India is the largest importer of gold in the world. In 2011, World Gold Council data shows, the demand for gold increased to 961 tonnes valued at $47.8 billion dollars. In the nine months to September this year, India has imported 591 tonnes of the precious metal valued at $32.5 billion. Demand had slowed down in the three months to June this year to 181 tonnes because of high prices, and a nation-wide strike among jewellers in protest of government plans to increase the excise duty on refined gold from 1.5% to 3%. However, after much pressure, the government rolled back the the proposed hike before the auspicious Akshaya Tritiya festival. The demand of the metal, however, picked up in the three months to September this year to 205 tonnes because of festival and marriage buying. Moreover, according to the World Gold Council, although lower monsoon rains during August had curtailed demand, a recovery in rainfall during September boosted sentiments and drove the relief-related demand. With the price of gold almost doubling in the last two years, the metal has given the best 5-year returns as compared with bank deposits and the Sensex. Traditionally, like everyone globally, Indians too consider gold as a good hedge against inflation and with headline inflation remaining sticky, the demand for the metal has risen.

How do Indians invest in gold?

In the physical form, jewellery accounts for about 60% of the total demand and the rest is in the form of bar and coins, basically for investment purposes. Increasingly, Indians are also investing in gold ETFs with mutual funds because, by investing in the paper form, one can eliminate issues related to purity, insurance, storage and even reselling. The assets under management of mutual funds went up from R743 crore in March 2009 to R11,477 crore in October 2012. One can invest in the yellow metal through the mutual fund route or gold systematic investment plans. It enables the investor to invest in the yellow metal in paper form. One can also invest in e-gold through the National Spot Exchange. With a demat account, one can buy gold in units as small as one gram from the exchange where you have to open a demat account and this can be converted into coins and bars. Gold purchased from the spot exchange is cheaper than buying from banks and the exchange also follows a certification process similar to banks. Like equities, the settlement of e-bullion units follows a T+2 cycle.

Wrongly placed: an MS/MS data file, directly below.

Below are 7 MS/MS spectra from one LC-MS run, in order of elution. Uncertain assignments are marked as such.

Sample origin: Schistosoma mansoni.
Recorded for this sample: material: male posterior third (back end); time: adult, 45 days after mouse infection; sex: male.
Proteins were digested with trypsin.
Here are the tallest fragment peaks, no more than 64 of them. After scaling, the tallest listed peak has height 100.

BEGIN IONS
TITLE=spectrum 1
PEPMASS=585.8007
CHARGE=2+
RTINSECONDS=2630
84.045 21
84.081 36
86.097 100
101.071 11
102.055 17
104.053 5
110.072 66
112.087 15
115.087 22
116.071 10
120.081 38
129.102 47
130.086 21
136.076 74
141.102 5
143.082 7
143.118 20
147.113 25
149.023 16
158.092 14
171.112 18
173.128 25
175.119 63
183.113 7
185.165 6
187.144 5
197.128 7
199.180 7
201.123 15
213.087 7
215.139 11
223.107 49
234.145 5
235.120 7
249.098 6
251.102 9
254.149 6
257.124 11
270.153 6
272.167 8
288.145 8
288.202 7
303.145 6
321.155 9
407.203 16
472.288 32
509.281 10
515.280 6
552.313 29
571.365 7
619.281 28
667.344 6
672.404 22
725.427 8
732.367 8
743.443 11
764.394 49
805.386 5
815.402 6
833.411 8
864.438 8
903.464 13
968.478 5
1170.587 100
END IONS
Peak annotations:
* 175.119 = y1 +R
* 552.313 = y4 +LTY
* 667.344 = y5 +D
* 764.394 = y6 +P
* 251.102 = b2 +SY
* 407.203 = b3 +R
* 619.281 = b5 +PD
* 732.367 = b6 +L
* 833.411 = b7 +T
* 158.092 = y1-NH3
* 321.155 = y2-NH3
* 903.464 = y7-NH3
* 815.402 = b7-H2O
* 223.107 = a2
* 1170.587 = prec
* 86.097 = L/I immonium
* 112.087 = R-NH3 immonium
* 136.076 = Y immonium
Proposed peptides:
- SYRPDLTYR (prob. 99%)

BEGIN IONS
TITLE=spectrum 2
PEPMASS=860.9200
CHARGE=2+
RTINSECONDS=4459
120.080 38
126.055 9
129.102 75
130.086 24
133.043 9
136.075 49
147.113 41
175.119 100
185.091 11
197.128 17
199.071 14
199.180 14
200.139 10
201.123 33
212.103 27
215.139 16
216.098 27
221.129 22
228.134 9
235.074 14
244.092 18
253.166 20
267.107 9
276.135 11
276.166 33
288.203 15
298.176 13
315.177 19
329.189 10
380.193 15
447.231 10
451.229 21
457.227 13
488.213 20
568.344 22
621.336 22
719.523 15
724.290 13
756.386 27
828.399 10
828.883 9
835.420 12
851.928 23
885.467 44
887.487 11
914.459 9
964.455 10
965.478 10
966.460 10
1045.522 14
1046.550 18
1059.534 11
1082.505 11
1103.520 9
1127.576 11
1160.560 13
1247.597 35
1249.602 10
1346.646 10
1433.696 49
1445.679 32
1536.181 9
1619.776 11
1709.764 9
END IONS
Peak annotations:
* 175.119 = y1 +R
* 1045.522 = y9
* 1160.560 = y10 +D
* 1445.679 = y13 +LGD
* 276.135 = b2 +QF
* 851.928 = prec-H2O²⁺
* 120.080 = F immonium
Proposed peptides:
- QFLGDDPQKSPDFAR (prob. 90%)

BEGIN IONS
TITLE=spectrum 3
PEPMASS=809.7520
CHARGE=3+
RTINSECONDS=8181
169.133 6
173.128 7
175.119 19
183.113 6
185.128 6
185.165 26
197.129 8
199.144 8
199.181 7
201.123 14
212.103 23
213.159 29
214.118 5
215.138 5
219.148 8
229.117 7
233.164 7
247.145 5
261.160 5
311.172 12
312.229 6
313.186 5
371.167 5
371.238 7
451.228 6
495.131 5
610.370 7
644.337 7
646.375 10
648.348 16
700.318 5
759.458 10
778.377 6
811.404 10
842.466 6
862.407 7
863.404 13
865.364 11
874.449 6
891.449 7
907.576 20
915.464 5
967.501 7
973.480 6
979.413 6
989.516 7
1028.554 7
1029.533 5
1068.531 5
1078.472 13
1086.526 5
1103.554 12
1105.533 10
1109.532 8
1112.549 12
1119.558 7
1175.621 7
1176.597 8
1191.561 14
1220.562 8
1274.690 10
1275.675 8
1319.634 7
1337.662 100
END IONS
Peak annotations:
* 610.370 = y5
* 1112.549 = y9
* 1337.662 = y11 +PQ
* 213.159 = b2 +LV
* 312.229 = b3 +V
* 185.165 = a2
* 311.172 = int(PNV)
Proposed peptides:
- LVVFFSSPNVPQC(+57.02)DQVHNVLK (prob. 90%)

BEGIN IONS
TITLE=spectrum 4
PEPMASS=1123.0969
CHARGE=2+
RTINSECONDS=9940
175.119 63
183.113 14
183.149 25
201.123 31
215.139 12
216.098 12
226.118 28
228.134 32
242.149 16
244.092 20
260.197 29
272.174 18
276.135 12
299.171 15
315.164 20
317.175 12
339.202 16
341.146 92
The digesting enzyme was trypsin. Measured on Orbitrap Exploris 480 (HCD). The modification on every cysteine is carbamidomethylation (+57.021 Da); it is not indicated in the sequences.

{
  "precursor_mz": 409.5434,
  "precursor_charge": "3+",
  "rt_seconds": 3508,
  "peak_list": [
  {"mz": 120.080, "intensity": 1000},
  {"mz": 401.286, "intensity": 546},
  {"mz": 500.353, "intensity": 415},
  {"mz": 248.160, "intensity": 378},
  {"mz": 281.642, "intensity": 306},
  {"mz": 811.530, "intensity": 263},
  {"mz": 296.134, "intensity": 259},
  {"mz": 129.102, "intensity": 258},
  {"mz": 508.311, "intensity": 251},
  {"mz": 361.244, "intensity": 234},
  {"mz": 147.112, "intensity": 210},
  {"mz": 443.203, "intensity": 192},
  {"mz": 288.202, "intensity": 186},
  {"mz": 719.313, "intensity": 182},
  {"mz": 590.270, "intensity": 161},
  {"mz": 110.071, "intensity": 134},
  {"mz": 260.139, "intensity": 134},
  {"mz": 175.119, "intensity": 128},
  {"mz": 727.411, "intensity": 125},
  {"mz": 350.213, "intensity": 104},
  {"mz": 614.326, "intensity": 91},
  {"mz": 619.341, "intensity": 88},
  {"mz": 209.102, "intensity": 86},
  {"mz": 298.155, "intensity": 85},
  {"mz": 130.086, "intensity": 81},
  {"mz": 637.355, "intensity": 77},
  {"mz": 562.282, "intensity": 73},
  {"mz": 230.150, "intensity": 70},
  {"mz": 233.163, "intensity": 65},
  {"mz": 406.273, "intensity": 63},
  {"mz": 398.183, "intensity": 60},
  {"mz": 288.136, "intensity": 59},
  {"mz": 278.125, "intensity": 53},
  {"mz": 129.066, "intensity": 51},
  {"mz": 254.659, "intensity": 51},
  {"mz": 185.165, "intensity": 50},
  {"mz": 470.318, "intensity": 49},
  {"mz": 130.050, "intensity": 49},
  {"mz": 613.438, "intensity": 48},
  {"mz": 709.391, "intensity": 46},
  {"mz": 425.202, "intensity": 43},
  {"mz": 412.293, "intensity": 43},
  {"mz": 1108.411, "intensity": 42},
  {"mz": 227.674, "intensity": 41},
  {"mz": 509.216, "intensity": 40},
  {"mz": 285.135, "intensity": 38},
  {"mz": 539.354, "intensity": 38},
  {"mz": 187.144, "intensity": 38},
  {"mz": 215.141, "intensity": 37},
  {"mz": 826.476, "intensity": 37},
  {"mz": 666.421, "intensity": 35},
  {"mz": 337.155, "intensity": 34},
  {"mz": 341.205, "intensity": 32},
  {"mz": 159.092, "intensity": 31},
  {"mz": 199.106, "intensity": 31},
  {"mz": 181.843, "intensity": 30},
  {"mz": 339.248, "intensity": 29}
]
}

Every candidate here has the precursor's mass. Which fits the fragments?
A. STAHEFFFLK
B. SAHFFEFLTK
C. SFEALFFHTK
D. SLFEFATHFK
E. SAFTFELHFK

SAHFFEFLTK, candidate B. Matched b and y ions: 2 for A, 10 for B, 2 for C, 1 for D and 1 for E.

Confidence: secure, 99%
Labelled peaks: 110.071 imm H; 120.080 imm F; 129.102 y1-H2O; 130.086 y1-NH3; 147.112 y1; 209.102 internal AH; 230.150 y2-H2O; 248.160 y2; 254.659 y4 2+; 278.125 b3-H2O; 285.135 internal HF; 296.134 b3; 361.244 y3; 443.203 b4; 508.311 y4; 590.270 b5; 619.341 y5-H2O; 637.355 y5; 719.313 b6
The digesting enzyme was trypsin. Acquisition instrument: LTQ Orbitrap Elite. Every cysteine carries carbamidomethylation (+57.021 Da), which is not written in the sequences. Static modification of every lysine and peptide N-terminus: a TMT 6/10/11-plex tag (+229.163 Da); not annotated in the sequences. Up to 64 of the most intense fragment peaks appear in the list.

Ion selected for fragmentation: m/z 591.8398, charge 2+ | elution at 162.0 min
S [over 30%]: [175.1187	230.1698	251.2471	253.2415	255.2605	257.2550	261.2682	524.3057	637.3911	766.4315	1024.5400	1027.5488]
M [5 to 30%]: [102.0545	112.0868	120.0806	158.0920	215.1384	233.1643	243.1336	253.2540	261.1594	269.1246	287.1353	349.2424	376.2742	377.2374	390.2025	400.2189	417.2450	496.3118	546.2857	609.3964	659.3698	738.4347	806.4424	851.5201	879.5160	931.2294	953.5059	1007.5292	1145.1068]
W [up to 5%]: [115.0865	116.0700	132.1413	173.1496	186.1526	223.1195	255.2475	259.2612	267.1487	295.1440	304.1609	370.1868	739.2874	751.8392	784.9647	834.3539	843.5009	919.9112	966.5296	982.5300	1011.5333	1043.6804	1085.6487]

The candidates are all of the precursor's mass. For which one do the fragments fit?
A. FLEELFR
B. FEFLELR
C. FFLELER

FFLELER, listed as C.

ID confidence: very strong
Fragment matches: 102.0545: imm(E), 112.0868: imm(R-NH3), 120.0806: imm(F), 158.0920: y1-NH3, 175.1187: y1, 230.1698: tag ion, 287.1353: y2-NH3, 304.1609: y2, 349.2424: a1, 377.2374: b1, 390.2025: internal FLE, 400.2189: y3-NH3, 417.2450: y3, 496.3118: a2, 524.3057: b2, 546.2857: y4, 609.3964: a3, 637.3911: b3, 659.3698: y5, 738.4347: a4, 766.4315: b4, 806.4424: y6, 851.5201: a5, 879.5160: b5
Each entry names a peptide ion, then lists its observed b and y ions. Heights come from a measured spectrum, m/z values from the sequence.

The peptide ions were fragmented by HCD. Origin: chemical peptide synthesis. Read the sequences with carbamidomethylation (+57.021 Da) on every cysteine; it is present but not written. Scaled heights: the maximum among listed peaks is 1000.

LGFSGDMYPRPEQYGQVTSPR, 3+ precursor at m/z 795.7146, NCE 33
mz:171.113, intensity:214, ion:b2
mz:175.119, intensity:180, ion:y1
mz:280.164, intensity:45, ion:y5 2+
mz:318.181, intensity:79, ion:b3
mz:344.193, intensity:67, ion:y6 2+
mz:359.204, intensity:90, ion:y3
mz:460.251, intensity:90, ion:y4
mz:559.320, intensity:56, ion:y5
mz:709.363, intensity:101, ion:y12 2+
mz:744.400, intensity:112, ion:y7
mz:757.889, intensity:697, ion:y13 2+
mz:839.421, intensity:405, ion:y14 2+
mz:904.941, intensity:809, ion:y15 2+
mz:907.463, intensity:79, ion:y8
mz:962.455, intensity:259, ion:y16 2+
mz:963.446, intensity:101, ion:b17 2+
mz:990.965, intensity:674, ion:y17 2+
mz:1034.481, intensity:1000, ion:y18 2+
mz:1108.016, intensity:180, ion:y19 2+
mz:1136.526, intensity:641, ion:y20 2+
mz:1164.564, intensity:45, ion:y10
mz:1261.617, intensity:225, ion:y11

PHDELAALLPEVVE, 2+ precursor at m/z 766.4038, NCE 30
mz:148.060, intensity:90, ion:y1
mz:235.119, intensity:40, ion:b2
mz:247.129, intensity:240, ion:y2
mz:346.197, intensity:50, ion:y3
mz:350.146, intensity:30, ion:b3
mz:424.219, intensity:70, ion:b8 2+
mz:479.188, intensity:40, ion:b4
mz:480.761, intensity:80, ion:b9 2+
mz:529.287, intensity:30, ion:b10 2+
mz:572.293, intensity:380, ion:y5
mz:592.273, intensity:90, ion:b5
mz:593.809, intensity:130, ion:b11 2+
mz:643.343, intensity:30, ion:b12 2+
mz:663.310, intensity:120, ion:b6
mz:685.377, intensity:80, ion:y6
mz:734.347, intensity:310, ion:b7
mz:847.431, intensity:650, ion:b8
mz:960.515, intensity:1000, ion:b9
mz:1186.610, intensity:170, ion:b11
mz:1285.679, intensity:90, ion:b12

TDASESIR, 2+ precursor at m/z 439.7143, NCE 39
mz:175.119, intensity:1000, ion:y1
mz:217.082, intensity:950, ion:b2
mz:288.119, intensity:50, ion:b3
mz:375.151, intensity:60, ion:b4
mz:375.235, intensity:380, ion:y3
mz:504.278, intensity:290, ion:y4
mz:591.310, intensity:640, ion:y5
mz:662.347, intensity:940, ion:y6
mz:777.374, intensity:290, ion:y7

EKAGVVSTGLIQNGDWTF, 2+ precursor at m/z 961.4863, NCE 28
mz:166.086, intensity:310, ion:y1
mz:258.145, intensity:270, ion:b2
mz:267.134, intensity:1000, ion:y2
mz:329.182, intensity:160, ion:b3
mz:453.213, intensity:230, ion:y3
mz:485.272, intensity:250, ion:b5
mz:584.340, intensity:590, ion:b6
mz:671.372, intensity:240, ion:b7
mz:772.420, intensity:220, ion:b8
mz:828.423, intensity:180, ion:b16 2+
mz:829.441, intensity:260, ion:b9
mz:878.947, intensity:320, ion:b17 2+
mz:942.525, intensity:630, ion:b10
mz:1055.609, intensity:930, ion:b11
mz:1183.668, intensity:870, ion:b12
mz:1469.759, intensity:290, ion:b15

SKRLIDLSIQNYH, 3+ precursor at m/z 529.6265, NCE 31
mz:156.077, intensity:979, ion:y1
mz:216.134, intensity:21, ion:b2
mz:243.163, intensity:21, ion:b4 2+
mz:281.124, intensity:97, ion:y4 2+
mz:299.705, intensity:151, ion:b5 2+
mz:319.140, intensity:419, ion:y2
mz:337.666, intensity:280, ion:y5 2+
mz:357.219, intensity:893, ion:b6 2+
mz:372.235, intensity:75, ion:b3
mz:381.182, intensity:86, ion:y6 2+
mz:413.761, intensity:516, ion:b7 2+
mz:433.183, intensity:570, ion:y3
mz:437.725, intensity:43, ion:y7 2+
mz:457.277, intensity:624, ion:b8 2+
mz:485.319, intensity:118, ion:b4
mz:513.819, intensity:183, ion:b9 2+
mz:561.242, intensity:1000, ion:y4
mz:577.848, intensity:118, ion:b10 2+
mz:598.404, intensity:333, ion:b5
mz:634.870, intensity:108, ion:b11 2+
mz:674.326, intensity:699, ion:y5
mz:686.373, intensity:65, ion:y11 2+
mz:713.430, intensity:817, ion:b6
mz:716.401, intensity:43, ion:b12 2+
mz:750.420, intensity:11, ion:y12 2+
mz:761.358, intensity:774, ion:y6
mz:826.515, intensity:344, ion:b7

What are the other steps RBI has taken to curb the demand for gold?

In April this year, the central bank brought down the loan to value or LTV that gold loan companies like Muthoot Finance or Manappuram Finance could offer to just 60% of the market value, from a high of 85-90%. This was done to reduce the rising demand for gold loans as the central bank fears that if the price of gold falls, the non-banking finance companies, which form the bulk of the gold loans, will suffer. Also, last week RBI banned banks from giving advances to dealers for purchase of gold, gold bullion, gold jewellery, gold coins and even units of gold exchange traded funds. However, it allowed banks to provide finance for genuine working capital requirements of jewellers.